Review: BIRDS OF PREY is a funny, fabulous, and feminist frenzy

by Charles Gerian

“Do you know what a harlequin is? A harlequin's role is to serve. It's nothing without a master. No one gives two shits who we are, beyond that.”

Cathy Yan's female-centric DC Comics action movie BIRDS OF PREY opened this past weekend and it was refreshing, hilarious, and ass-kicking. It was a movie so fun and genuine that I couldn't stop thinking of how much I was enjoying it the entire time, and the cheering audience I saw it with seemed to agree.

This “girl-power feminist John Wick” sugar rush of blood, broken bones, and killer eye makeup begins with Harley Quinn (Margot Robbie) down on her luck in Gotham City after her breakup with The Joker (Jared Leto) from 2016's SUICIDE SQUAD. Quinn, a partying vagrant with a pension for violence and egg sandwiches, accidentally finds herself on the wrong side of the explicitly fabulous and increasingly (terrifying) psychotic crime lord Roman Sionis (Ewan McGregor) once he loses track of a priceless diamond, and enlists Quinn's help.

The diamond, it turns out, is in (literally) the possession of a street rat foster kid named Cassandra Cain (Ella Jay Basco) who is also wanted by a hard-boiled Gotham City Police Detective by the name of Renee Montoya (Rosie Perez). Along for the chase is Sionis' personal songbird and reluctant hero-for-hire Dinah Lance aka Black Canary (Jurnee Smollett-Bell) and, tailing them all, the blood-thirtsy matron of vengeance, The Huntress, played by Mary Elizabeth Winstead.

These Birds all end up swearing, shooting, bashing, jumping, and kicking their way through both each-other and the various turmoils of Gotham City's dirty streets as Roman Sionis and his boytoy Victor Zsasz (Chris Messina) close in on them.

BIRDS OF PREY is a lot like, say, the female version of something similar to The Expendables. We follow Harley Quinn on her journey of emancipation- an attempt to separate herself from the Clown Prince of Crime. She doesn't want to be known as “Harley Quinn and the Joker”...just Harley. All the femme-fatales are just humans wanting human things. For being such a color-drenched exercise in insanity, all of these characters are very easy to sympathize with, probably thanks to the punchy script by Christina Hodson (Bumblebee) that seems to balance between indie movie and comic book crime drama.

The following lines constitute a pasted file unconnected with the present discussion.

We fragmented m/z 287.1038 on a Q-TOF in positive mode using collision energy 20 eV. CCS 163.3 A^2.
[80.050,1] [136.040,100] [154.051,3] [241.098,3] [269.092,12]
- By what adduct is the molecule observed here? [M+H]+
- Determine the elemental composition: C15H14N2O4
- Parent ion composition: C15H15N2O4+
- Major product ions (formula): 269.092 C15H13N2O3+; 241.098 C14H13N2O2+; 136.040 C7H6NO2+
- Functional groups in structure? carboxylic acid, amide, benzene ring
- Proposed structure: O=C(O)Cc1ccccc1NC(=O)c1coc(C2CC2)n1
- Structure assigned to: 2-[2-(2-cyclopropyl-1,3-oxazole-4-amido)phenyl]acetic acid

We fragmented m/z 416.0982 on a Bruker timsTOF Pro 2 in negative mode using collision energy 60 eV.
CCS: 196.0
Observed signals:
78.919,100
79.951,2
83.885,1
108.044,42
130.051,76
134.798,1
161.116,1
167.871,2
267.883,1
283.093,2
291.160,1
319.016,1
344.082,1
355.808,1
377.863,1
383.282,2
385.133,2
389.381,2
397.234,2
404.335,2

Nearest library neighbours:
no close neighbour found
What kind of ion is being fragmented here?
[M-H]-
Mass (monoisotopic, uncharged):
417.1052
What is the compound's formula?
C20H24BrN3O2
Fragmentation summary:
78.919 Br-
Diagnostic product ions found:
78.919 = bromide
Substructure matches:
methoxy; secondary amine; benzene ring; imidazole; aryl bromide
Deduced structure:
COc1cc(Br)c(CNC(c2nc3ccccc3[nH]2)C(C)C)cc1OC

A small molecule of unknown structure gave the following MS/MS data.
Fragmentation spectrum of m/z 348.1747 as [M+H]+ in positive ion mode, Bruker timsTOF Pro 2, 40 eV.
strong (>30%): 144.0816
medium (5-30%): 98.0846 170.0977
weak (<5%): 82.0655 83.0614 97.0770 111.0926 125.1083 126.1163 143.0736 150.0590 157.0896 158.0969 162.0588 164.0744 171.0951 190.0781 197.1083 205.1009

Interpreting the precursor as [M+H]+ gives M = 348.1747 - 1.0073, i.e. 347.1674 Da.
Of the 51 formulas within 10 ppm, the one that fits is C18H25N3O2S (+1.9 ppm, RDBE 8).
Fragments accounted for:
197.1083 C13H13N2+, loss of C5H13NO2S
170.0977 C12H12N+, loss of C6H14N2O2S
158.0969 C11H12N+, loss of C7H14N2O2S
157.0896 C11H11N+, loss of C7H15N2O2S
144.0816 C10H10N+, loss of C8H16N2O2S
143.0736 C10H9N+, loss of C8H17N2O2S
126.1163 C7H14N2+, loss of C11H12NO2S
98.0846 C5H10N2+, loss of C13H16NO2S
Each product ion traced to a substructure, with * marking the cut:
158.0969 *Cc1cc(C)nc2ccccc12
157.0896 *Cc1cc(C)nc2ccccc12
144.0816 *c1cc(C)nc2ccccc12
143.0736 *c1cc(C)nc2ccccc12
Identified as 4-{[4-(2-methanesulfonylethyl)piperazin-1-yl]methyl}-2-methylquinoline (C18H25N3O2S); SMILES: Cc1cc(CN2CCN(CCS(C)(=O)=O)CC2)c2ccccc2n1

Harley might be a roller-derby queen, a lunatic, an anti-hero, etc. But she's a woman under all that...or maybe that's all under her? The characters in BIRDS OF PREY feel refreshingly real and, at the same time, larger than life. Much how we might all see certain women in our life. Harley wants to be independent. Cassie wants a family. Black Canary wants to make a difference. Montoya wants to clean up the City...and Huntress wants a family. In all of these broken- yet fierce- women they find pieces of each-other, and maybe we find pieces of ourselves in them.

The film is R-Rated and the action shows it. Knees crack, legs bend the wrong way, bones get's awesome. The fight choreography and cinematography rivals action greats like THE RAID 2 and JOHN WICK 3. I think this is a film with a great potential to be revisited, especially the glimpses of how Harley deals with her PTSD and abuse in the form of musical numbers.

These BIRDS OF PREY are definitely ones to watch the skies for.